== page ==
Guns were apparently only installed in three of the pillboxes designed for the 6 pounder – at Ballingdon Bridge, Sudbury and Southgate and Eastgate Bridges, Bury St Edmunds. Some of the remaining pillboxes were certainly converted to infantry pillboxes by blocking up the main embrasure and installing two rifle embrasures instead.


















                                                              Above: Main embrasure blocked and two rifle embrasures added


The pillboxes were to be supplemented by Field Works – emplacements for Bren guns, medium machine guns, 2 pounder anti-tank guns and shelters.  The siting of the 2 pounder anti-tank guns was carried out with officers from Anti-tank Regt’s  – for example Col Danbury from 4th Anti-tank Regt helped with the siting of positions in 228 Field Coy’s sector.  First consideration for these Field emplacements was to be concealment from dive bombing.  


A central engineer's store was established at Bartlow with supplies transported to the Field Companies sectors by rail.


The Home Guard was to defend the Command Line in the first instance. The key role of the Home Guard was to defend all Nodal Points in their area. If the Nodal Point was on the Command Line any crossing over the Command Line was to be included in any defence plan and held by the Home Guard until relieved by other troops ordered to keep the line. The Home Guard was also responsible for defending any other crossings over the Command Line in their area which was not part of a Nodal Point. Any crossing over the Command Line was to have a written defence scheme produced and the garrison defending it was to be of at least 12-15 men. Commanders of garrisons of crossings over the Commnad Line were expected to send out small patrols regularly to ensure that the whole Command Line was to some extent under constant observation.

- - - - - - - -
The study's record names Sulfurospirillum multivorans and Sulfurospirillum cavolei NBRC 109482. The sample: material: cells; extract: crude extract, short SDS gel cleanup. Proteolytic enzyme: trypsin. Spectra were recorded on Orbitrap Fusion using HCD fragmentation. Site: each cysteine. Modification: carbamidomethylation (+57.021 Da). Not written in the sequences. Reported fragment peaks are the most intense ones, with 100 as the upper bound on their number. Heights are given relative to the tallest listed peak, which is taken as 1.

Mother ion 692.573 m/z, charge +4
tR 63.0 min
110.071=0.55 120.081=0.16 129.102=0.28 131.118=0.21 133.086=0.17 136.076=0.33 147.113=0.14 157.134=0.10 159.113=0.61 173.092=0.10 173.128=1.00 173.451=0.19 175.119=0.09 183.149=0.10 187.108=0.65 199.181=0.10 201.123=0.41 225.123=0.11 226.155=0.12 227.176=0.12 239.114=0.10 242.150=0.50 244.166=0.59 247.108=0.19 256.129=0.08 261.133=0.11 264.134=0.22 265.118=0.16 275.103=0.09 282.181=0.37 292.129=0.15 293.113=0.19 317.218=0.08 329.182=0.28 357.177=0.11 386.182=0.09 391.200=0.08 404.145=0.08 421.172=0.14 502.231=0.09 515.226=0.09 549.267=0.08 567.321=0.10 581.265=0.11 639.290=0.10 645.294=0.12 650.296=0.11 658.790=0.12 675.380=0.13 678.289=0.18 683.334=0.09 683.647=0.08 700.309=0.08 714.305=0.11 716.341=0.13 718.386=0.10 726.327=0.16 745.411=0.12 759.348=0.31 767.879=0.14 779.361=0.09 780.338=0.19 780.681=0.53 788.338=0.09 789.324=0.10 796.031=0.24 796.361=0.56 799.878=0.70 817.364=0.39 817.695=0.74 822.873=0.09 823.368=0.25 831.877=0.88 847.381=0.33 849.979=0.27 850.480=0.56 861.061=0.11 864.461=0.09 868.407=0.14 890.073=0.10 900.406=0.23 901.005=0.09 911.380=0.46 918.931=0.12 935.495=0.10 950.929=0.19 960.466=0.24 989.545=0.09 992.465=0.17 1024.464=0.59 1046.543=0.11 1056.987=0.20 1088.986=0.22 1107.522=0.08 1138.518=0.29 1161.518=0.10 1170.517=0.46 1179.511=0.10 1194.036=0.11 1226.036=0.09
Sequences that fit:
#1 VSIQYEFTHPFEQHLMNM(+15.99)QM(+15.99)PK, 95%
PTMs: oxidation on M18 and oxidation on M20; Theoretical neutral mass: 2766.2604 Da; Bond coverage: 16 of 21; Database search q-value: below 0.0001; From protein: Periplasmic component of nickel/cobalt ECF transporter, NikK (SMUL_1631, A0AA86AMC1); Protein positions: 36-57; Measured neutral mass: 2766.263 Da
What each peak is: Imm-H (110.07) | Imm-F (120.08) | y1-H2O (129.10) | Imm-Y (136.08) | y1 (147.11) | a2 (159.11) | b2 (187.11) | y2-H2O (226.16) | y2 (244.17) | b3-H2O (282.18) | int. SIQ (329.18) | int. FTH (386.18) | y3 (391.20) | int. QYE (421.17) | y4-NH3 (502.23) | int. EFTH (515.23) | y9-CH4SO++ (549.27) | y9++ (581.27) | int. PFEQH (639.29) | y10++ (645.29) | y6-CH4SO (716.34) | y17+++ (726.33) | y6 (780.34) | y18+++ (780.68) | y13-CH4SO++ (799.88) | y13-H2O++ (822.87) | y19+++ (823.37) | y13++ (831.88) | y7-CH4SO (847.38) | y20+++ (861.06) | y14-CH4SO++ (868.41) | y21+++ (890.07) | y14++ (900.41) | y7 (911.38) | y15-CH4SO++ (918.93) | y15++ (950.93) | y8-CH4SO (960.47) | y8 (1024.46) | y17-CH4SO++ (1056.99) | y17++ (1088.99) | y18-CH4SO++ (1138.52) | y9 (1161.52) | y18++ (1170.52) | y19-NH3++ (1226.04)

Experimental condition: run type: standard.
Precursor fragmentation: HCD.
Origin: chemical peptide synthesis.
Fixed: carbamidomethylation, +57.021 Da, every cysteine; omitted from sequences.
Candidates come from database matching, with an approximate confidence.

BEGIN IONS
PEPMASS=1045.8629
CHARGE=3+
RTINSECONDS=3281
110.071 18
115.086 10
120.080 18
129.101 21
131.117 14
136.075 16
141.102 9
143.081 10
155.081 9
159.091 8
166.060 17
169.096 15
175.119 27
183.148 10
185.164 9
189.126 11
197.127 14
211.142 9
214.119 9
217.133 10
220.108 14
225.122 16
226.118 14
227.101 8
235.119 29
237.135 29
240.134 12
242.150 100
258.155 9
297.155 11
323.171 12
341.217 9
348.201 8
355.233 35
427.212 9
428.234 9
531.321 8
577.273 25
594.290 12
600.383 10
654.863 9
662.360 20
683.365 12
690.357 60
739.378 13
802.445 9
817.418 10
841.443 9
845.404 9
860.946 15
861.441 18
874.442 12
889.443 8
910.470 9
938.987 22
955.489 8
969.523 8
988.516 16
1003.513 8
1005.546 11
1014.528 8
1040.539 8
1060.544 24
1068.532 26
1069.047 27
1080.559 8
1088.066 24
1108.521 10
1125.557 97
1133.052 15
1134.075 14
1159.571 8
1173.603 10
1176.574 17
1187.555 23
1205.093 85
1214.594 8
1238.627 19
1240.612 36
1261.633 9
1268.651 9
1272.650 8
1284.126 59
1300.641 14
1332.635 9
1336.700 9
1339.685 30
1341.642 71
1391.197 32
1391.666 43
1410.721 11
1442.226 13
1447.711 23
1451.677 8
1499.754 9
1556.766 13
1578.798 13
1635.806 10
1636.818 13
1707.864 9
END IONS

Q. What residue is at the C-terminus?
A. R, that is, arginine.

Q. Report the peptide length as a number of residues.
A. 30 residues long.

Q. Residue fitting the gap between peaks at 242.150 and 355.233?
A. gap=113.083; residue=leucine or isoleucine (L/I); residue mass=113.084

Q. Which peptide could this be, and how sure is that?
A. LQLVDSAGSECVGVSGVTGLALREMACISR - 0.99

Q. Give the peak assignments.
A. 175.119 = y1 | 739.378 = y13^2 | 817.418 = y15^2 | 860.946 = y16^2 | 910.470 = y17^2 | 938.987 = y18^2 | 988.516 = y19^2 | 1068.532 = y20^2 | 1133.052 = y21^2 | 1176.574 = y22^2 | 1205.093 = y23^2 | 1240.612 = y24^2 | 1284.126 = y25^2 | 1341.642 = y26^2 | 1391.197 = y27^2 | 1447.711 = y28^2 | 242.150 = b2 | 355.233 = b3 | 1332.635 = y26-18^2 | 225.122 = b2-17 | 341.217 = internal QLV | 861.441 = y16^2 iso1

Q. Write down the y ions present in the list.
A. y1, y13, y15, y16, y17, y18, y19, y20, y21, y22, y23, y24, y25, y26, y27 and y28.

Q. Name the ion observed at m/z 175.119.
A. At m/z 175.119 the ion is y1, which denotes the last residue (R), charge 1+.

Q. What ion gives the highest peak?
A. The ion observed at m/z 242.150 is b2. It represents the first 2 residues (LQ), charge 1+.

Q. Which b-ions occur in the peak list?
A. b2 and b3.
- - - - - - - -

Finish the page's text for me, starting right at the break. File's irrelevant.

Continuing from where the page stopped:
If circumstances required, 157 Brigade in 11 Corps reserve and 156 Brigade (part of 2 Corps mobile reserve which could act in support of 11 Corps as well) would occupy the Command Line between the area Bury St Edmunds and Cockfield with the objective of fixing the line and then counter attacking enemy forces advancing south-west from a landing between Lowestoft and Southwold.


Although the construction of concrete pillboxes was halted, work was still being undertaken on the Corps Line in 1941 – 42nd Div was  to provide certain towns and villages on the Corps line (and elsewhere) with protective wire obstacles. Villages / towns on the Corps Line to be wired included Sudbury, Bury St Edmunds, Lavenham and Long Melford.


Work also began on organizing the Corps Line as a demolition belt from 1940 onwards.  Explosives were placed in pillboxes, provided with locked doors. On ‘stand To’, demolition of temporary farm bridges over the anti-tank obstacle was to commence. Firing parties were to move into place. On ‘Action Stations’ crossings over the Corps Line were to be demolished on Corps orders or if capture was imminent. Rail bridges were not to be blown – rail blocks to be put in place instead. Canal locks were to be held as bridge heads and not demolished - if a canal was to form an anti-tank obstacle the demolition of the lock would deprive the obstacle of its value.




11 Corps papers, TNA

42 Div papers, TNA

52 Div papers, TNA

Pillboxes of Britain and Ireland, M Osborne, Tempus, 2008